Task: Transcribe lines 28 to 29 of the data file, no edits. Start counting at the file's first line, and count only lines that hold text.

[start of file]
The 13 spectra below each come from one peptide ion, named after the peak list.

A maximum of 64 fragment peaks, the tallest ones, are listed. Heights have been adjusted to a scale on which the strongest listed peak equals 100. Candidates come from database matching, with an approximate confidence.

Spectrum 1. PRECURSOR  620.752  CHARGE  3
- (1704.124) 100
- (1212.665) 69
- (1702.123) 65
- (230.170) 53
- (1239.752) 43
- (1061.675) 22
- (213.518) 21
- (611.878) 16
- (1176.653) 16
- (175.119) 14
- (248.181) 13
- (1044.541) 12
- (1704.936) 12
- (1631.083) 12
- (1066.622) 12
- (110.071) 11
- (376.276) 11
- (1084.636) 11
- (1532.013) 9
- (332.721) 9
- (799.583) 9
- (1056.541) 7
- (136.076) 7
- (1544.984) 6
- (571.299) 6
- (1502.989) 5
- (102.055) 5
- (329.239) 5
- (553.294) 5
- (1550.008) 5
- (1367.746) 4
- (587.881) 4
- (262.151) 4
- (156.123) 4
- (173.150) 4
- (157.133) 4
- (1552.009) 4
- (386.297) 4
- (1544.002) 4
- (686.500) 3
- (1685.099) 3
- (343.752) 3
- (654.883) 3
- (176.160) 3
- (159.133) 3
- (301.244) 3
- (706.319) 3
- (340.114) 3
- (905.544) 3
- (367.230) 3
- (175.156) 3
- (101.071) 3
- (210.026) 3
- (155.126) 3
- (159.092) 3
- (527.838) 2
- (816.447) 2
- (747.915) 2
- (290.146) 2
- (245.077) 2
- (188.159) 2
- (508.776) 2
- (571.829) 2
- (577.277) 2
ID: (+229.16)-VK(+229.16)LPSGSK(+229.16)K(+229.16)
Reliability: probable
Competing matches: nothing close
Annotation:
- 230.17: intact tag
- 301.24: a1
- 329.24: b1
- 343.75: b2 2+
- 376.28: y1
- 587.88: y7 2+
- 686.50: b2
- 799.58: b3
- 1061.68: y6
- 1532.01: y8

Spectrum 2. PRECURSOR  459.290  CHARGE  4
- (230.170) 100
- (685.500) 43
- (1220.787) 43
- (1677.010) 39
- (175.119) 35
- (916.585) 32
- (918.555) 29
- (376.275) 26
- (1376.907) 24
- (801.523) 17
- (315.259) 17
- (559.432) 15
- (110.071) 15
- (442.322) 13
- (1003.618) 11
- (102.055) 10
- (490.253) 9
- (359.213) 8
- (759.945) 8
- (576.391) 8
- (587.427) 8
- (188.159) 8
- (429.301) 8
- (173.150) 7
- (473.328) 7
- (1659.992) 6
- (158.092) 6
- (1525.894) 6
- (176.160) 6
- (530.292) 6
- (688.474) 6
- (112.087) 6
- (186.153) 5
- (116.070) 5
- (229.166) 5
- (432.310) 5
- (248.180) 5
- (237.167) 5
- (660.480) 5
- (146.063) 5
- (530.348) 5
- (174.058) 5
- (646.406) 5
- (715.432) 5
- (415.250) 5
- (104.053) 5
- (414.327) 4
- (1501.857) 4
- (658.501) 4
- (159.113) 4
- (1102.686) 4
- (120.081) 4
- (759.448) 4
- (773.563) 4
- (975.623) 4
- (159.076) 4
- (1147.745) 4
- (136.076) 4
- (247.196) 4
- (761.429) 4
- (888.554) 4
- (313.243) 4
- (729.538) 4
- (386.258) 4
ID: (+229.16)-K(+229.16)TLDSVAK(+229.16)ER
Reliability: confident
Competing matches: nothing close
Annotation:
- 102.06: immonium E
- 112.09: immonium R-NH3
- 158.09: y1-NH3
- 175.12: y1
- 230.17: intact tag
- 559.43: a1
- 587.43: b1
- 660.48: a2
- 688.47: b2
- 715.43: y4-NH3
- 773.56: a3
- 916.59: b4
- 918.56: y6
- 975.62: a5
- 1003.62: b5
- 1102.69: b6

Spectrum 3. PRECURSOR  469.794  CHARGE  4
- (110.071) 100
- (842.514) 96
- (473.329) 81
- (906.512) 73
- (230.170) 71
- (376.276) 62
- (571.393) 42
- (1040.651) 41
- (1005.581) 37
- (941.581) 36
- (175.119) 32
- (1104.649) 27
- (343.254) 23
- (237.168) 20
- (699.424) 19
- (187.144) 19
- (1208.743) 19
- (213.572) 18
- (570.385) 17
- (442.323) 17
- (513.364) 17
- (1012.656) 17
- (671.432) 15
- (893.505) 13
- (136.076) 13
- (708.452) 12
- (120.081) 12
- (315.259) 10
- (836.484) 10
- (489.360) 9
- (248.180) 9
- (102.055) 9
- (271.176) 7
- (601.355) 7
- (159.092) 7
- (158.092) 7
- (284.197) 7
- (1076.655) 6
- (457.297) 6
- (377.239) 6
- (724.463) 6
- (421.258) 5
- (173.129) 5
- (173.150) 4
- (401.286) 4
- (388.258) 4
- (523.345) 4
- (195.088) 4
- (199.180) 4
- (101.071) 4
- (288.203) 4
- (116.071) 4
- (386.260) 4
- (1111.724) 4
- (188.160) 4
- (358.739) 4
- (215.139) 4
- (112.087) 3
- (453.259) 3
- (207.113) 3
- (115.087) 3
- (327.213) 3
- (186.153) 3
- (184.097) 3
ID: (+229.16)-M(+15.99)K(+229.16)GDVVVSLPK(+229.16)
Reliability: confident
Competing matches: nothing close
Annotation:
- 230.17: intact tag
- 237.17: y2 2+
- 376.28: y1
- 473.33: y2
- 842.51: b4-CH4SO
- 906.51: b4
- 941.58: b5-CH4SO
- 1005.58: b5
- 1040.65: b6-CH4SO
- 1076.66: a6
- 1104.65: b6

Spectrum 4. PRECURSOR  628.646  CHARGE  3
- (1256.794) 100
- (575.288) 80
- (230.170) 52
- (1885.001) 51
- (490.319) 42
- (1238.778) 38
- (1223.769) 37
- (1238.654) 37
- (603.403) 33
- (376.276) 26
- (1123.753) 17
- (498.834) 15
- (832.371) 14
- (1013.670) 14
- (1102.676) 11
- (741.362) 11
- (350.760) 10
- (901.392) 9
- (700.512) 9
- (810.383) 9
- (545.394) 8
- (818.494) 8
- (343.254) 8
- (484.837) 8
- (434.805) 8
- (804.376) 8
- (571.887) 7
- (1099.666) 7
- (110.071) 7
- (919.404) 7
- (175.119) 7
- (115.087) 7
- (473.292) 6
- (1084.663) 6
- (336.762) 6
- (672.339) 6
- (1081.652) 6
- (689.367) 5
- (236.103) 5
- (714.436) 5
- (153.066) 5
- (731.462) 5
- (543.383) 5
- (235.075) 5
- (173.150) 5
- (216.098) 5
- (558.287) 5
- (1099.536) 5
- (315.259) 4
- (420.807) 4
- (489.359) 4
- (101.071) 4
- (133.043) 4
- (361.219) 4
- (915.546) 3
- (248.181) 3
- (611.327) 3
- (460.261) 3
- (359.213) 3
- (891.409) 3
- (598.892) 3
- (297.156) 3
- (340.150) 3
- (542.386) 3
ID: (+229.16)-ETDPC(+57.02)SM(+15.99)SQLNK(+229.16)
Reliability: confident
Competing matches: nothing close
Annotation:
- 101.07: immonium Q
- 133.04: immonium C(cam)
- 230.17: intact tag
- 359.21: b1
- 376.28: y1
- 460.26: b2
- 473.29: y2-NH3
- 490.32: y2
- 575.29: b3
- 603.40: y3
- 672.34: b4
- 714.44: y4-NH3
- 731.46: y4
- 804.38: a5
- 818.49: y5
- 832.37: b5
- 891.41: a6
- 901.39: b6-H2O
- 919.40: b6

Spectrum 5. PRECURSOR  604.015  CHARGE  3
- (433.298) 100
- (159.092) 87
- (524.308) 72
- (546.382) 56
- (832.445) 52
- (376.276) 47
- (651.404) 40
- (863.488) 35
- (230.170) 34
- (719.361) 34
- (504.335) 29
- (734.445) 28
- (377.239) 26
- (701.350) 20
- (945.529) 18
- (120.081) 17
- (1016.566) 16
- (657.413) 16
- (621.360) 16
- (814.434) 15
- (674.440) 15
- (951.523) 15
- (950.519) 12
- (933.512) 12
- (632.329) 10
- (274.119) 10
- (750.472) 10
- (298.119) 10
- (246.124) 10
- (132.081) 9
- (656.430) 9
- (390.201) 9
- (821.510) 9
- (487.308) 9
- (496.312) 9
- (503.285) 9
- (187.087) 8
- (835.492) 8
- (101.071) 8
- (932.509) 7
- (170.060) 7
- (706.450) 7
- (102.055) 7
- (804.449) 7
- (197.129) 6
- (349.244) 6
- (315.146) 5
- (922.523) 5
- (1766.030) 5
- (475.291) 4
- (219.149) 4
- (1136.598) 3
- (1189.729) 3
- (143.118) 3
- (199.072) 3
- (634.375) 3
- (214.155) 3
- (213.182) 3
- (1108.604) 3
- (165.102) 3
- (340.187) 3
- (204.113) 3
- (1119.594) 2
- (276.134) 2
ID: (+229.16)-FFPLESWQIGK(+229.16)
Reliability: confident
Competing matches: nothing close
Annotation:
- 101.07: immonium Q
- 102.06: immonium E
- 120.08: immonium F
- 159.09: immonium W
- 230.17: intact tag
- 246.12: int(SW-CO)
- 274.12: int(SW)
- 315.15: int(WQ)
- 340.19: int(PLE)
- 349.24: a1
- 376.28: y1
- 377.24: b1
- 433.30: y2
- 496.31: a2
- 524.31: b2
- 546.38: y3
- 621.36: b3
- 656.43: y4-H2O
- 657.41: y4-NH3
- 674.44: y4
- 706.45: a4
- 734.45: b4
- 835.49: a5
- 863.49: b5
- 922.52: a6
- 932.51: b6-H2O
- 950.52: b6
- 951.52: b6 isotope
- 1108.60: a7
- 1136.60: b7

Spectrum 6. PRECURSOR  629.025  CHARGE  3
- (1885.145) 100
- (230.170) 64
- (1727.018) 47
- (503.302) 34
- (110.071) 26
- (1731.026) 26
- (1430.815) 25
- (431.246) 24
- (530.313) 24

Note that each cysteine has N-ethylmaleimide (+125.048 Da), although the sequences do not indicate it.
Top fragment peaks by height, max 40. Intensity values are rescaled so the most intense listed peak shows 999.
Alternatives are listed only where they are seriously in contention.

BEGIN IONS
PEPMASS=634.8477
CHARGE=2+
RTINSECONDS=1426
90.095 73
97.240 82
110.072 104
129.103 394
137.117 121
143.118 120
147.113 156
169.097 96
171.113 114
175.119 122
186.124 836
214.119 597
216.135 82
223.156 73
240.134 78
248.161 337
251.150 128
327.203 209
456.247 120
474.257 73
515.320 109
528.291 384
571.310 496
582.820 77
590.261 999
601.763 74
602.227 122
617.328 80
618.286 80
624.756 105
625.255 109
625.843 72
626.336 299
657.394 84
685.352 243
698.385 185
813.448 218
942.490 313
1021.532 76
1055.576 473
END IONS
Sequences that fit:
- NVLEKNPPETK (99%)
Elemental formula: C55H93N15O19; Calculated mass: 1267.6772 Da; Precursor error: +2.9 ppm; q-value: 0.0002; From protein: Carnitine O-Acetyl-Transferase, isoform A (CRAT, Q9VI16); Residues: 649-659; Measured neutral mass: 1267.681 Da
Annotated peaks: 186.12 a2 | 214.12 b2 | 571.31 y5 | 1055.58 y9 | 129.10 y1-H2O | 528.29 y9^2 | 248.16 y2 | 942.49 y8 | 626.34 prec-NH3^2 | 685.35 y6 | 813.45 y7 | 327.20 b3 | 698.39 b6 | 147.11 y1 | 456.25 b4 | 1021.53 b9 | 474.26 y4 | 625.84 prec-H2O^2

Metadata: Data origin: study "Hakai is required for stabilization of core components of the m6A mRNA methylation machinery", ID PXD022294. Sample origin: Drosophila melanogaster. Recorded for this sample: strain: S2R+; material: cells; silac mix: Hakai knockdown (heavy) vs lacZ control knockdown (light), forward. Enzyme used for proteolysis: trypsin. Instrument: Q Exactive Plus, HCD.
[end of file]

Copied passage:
- (571.299) 6
- (1502.989) 5